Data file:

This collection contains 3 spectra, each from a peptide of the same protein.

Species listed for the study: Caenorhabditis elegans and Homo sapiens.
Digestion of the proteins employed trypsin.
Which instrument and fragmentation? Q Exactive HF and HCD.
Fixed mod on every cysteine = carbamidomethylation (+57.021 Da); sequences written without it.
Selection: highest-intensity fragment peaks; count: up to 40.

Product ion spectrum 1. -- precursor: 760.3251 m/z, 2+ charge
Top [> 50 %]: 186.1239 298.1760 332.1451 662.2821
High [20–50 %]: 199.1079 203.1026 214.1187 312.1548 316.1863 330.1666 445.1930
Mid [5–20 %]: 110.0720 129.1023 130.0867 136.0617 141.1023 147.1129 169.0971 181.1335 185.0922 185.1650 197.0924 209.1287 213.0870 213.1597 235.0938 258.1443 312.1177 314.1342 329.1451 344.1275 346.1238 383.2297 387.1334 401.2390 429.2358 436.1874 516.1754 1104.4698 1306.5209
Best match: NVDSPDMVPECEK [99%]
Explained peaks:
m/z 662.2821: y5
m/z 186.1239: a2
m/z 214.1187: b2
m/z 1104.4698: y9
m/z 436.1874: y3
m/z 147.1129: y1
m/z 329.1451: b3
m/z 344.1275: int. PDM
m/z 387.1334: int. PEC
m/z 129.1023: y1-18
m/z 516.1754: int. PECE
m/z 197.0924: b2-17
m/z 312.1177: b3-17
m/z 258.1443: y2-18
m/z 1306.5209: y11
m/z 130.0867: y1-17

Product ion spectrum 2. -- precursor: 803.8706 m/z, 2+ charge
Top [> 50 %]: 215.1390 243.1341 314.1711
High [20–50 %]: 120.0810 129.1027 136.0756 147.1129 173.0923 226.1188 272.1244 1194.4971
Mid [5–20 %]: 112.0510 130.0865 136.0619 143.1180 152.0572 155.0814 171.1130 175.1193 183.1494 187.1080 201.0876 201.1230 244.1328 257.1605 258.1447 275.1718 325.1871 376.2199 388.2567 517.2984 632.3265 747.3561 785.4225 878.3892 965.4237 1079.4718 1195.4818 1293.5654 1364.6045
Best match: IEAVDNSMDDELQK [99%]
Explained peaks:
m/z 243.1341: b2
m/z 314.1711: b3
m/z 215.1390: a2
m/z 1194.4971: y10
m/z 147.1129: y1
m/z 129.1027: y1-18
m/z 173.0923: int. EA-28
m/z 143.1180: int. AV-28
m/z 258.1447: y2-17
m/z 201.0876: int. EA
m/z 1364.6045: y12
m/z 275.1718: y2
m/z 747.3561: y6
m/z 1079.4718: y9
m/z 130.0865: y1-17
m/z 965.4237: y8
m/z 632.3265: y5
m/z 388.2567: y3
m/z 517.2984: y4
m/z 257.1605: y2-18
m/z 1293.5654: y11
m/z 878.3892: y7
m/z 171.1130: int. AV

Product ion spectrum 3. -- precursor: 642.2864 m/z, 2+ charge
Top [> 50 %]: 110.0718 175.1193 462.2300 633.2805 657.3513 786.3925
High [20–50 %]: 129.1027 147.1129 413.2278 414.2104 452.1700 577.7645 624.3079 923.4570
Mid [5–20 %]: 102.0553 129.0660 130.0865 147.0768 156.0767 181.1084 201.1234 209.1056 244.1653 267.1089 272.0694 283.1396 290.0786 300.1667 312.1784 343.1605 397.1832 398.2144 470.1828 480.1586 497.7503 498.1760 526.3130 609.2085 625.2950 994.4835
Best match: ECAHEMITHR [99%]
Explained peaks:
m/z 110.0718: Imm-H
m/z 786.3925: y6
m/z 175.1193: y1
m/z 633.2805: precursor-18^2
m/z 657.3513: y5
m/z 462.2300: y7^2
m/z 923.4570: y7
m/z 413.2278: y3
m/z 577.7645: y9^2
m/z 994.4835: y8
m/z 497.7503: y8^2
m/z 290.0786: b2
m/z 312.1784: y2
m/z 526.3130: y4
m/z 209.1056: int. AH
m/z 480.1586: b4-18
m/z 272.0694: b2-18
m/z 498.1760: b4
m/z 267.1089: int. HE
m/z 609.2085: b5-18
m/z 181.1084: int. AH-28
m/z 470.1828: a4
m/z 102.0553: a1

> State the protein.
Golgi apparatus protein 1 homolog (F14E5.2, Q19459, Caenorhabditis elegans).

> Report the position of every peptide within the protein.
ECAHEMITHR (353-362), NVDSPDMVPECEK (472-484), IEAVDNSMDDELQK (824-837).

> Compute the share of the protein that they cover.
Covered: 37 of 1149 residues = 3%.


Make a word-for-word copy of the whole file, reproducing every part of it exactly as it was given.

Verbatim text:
This collection contains 3 spectra, each from a peptide of the same protein.

Species listed for the study: Caenorhabditis elegans and Homo sapiens.
Digestion of the proteins employed trypsin.
Which instrument and fragmentation? Q Exactive HF and HCD.
Fixed mod on every cysteine = carbamidomethylation (+57.021 Da); sequences written without it.
Selection: highest-intensity fragment peaks; count: up to 40.

Product ion spectrum 1. -- precursor: 760.3251 m/z, 2+ charge
Top [> 50 %]: 186.1239 298.1760 332.1451 662.2821
High [20–50 %]: 199.1079 203.1026 214.1187 312.1548 316.1863 330.1666 445.1930
Mid [5–20 %]: 110.0720 129.1023 130.0867 136.0617 141.1023 147.1129 169.0971 181.1335 185.0922 185.1650 197.0924 209.1287 213.0870 213.1597 235.0938 258.1443 312.1177 314.1342 329.1451 344.1275 346.1238 383.2297 387.1334 401.2390 429.2358 436.1874 516.1754 1104.4698 1306.5209
Best match: NVDSPDMVPECEK [99%]
Explained peaks:
m/z 662.2821: y5
m/z 186.1239: a2
m/z 214.1187: b2
m/z 1104.4698: y9
m/z 436.1874: y3
m/z 147.1129: y1
m/z 329.1451: b3
m/z 344.1275: int. PDM
m/z 387.1334: int. PEC
m/z 129.1023: y1-18
m/z 516.1754: int. PECE
m/z 197.0924: b2-17
m/z 312.1177: b3-17
m/z 258.1443: y2-18
m/z 1306.5209: y11
m/z 130.0867: y1-17

Product ion spectrum 2. -- precursor: 803.8706 m/z, 2+ charge
Top [> 50 %]: 215.1390 243.1341 314.1711
High [20–50 %]: 120.0810 129.1027 136.0756 147.1129 173.0923 226.1188 272.1244 1194.4971
Mid [5–20 %]: 112.0510 130.0865 136.0619 143.1180 152.0572 155.0814 171.1130 175.1193 183.1494 187.1080 201.0876 201.1230 244.1328 257.1605 258.1447 275.1718 325.1871 376.2199 388.2567 517.2984 632.3265 747.3561 785.4225 878.3892 965.4237 1079.4718 1195.4818 1293.5654 1364.6045
Best match: IEAVDNSMDDELQK [99%]
Explained peaks:
m/z 243.1341: b2
m/z 314.1711: b3
m/z 215.1390: a2
m/z 1194.4971: y10
m/z 147.1129: y1
m/z 129.1027: y1-18
m/z 173.0923: int. EA-28
m/z 143.1180: int. AV-28
m/z 258.1447: y2-17
m/z 201.0876: int. EA
m/z 1364.6045: y12
m/z 275.1718: y2
m/z 747.3561: y6
m/z 1079.4718: y9
m/z 130.0865: y1-17
m/z 965.4237: y8
m/z 632.3265: y5
m/z 388.2567: y3
m/z 517.2984: y4
m/z 257.1605: y2-18
m/z 1293.5654: y11
m/z 878.3892: y7
m/z 171.1130: int. AV

Product ion spectrum 3. -- precursor: 642.2864 m/z, 2+ charge
Top [> 50 %]: 110.0718 175.1193 462.2300 633.2805 657.3513 786.3925
High [20–50 %]: 129.1027 147.1129 413.2278 414.2104 452.1700 577.7645 624.3079 923.4570
Mid [5–20 %]: 102.0553 129.0660 130.0865 147.0768 156.0767 181.1084 201.1234 209.1056 244.1653 267.1089 272.0694 283.1396 290.0786 300.1667 312.1784 343.1605 397.1832 398.2144 470.1828 480.1586 497.7503 498.1760 526.3130 609.2085 625.2950 994.4835
Best match: ECAHEMITHR [99%]
Explained peaks:
m/z 110.0718: Imm-H
m/z 786.3925: y6
m/z 175.1193: y1
m/z 633.2805: precursor-18^2
m/z 657.3513: y5
m/z 462.2300: y7^2
m/z 923.4570: y7
m/z 413.2278: y3
m/z 577.7645: y9^2
m/z 994.4835: y8
m/z 497.7503: y8^2
m/z 290.0786: b2
m/z 312.1784: y2
m/z 526.3130: y4
m/z 209.1056: int. AH
m/z 480.1586: b4-18
m/z 272.0694: b2-18
m/z 498.1760: b4
m/z 267.1089: int. HE
m/z 609.2085: b5-18
m/z 181.1084: int. AH-28
m/z 470.1828: a4
m/z 102.0553: a1

> State the protein.
Golgi apparatus protein 1 homolog (F14E5.2, Q19459, Caenorhabditis elegans).

> Report the position of every peptide within the protein.
ECAHEMITHR (353-362), NVDSPDMVPECEK (472-484), IEAVDNSMDDELQK (824-837).

> Compute the share of the protein that they cover.
Covered: 37 of 1149 residues = 3%.